Google “the happiest song ever written.” You’re welcome.
For the last 10 years, I’ve spent nearly every waking hour thinking about early music, as the administrative director of Juilliard Historical Performance. So I could not let the opportunity to share songs with the erudite NYFOS audience pass by without at least one example of repertoire from whence it all started. This is a piece from the early days of sung drama by Giulio Caccini. It’s from a set of songs called Le nuove musiche (The New Music) that aimed to explore new possibilities of expression. Imagine being there for the first time this piece was ever heard!
So, early music. Why do I still feel the need to defend it? Can we just agree once and for all that it’s music, and needs no adjective? That it can speak to us as directly now as we assume it did when it was new, just like Beethoven, Brahms, or Stravinsky. (No one seems to think that Shakespeare is irrelevant because we don’t talk that way anymore, or Michelangelo’s David is less expressive because marble is just soooo 15th century.) Here I must quote my esteemed colleague, the great Baroque violinist Robert Mealy: “All music of the past, whether from 1950 or 1650, is historical performance today: for all of us, we’re trying to understand how to speak these other musical languages as eloquently and as passionately as possible. The basic philosophy of 17th- and 18th-century historical performance is that it’s easier to make this music come alive if we use the tools that were designed for this music.” Amen.
Back in the day, specialization in music was unheard of. To be a musician was to be a composer, performer, multi-instrumentalist (hello, Mozart), improviser, and/or impresario. If you played the oboe in a Baroque orchestra, for example, you probably also played the recorder, and you may have sung as well. Caroline Shaw is a modern-day incarnation of this ideal—a remarkably versatile musician who is expert at many things. She is a violinist, singer, and composer (winning the Pulitzer Prize at the ripe old age of 30, in 2013.) Here is an example of her work that I recently came across. Shaw has a penchant for choral and ensemble writing—her Pulitzer was for Partita for Eight Voices—and I particularly love the mesmerizing counterpoint of this simple round. And it’s an example of audience participation, a genre that usually makes me run for the hills, that actually works. It’s a live performance so not every moment is picture-perfect, but the joy that radiates from the piece is palpable. Here Shaw builds a community with just a few simple lines of melody.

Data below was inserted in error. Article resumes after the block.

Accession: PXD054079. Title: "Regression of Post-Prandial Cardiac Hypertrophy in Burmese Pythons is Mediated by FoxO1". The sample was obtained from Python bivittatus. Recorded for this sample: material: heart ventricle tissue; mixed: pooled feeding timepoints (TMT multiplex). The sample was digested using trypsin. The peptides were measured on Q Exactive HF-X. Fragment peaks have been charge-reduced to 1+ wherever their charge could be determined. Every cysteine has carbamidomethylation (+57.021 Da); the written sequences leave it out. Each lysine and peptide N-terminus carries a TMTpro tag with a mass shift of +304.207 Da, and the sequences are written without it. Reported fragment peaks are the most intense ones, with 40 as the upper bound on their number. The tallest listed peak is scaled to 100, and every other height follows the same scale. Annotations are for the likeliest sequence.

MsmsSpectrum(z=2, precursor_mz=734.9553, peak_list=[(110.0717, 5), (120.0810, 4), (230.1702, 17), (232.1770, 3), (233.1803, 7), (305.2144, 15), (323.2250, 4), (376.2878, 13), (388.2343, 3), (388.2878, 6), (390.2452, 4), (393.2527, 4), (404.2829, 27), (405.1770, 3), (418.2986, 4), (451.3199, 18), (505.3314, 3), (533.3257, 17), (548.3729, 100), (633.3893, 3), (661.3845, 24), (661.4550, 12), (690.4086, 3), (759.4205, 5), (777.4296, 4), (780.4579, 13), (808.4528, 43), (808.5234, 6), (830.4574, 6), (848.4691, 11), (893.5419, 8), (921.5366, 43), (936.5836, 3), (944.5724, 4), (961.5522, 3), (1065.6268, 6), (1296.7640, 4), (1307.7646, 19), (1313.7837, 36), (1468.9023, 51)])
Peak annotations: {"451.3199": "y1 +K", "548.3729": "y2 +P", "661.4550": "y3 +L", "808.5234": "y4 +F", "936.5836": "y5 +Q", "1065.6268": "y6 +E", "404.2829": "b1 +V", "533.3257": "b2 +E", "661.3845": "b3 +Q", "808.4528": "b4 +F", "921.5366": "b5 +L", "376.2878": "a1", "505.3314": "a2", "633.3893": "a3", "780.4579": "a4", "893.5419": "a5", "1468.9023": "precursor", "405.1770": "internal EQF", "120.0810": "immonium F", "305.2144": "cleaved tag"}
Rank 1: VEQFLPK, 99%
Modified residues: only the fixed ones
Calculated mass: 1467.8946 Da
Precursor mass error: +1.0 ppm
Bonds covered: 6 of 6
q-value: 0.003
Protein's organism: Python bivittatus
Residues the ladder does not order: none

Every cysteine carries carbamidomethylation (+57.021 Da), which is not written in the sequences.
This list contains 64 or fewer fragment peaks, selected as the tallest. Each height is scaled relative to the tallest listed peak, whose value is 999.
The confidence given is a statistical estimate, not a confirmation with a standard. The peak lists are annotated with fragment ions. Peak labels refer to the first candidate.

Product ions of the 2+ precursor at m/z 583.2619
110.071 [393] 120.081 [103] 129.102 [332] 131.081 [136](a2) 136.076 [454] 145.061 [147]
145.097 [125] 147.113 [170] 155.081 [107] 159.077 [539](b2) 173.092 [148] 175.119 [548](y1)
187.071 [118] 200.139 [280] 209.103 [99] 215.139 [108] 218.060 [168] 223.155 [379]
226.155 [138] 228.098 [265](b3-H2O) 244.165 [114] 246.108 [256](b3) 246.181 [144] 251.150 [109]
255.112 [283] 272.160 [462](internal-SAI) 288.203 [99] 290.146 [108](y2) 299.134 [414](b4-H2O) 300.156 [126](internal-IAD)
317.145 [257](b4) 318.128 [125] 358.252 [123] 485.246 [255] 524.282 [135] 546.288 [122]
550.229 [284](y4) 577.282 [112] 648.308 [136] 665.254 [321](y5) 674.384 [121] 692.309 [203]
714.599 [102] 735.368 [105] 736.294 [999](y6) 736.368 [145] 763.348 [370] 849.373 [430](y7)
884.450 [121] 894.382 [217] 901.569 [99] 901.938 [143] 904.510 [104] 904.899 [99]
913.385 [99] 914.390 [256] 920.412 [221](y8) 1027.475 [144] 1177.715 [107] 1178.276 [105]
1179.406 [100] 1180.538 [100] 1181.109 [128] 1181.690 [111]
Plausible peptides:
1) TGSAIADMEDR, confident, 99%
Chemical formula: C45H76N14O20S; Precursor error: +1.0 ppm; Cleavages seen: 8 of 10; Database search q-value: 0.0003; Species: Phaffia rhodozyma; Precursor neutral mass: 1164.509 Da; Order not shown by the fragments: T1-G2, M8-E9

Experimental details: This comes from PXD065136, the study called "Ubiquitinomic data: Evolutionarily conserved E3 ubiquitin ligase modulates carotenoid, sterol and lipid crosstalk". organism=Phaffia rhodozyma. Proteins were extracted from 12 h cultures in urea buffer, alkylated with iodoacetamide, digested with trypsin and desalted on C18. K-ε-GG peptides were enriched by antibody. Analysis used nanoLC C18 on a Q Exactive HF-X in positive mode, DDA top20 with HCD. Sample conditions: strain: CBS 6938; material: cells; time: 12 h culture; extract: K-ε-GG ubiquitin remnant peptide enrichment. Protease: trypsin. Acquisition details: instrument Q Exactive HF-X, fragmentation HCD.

Ever fallen down the YouTube rabbit hole? You know, you innocently start looking for something and three hours later you look up from your iPad, having forsaken all social niceties (and biological necessities), and wonder what happened to the afternoon? I don’t know who has the time to load every video ever made in the history of media, but I for one am thankful that it’s all there. I stumbled across this clip as I was preparing a lecture for Paris Between the Wars, a class I occasionally teach at Juilliard. The video includes a short interview with Poulenc (en français), followed by a performance, with the composer at the piano accompanying the divine Denise Duval—Poulenc’s frequent muse—singing two songs from La court paille. How educational to see the composer himself playing the music he wrote, with the singer who originated the piece. Enough said. “Quelle aventure!” starts at 2:55 if you want to skip ahead, but don’t! I love the footage of them turning the pages and Duval purring “Quelle aventure” to Poulenc like it’s a seduction. And you can listen to the entirety of La courte paille—all seven songs—in about eight minutes. To paraphrase Erik Satie, one of Poulenc’s idols, “A composer shouldn’t take more of the audience’s time than is absolutely necessary.”
Schubert. So many songs, and yet so few of them are heard in performance. Here is one of my favorite lesser known gems sung by the amazing Nicolai Gedda. For me, he’s the perfect mix of bel canto ease and just plain class. And I, for one, don’t mind that the recording has not been airbrushed to perfection using all the gewgaws of modern-day recording technology. There are a few blemishes in pitch and tone that make it all the more human. And it’s a really hard song! Schubert requires a heck of a task to float up to a high A a couple of times; the vocal lines are long and sustained; and, as is mostly the case with Schubert, there’s nowhere to hide over such an elegantly simple piano accompaniment. (The two-bar postlude is heart-wrenching to me.) This is a serenade—you could imagine a guitar or plucked strings instead of piano, an idea made plain by the poem’s first stanza:
Nun, da Schatten niedergleiten,
Und die Lüfte zärtlich wehen,
Dringet Seufzen aus der Seele,
Und umgirrt die treuen Saiten.
Now that shadows glide down
And the breezes gently blow,
Sighs drawn from the soul
Caress the faithful strings.
But after this placid opening line, we learn, in typical Romantic fashion, that our poet has been wronged in love and he pleads with night to “wrap around me.” This song hypnotizes me with its subtle harmonic shifts. The sequence that starts at 1:30 is a thing of lyric perfection. More rarely heard Schubert, please!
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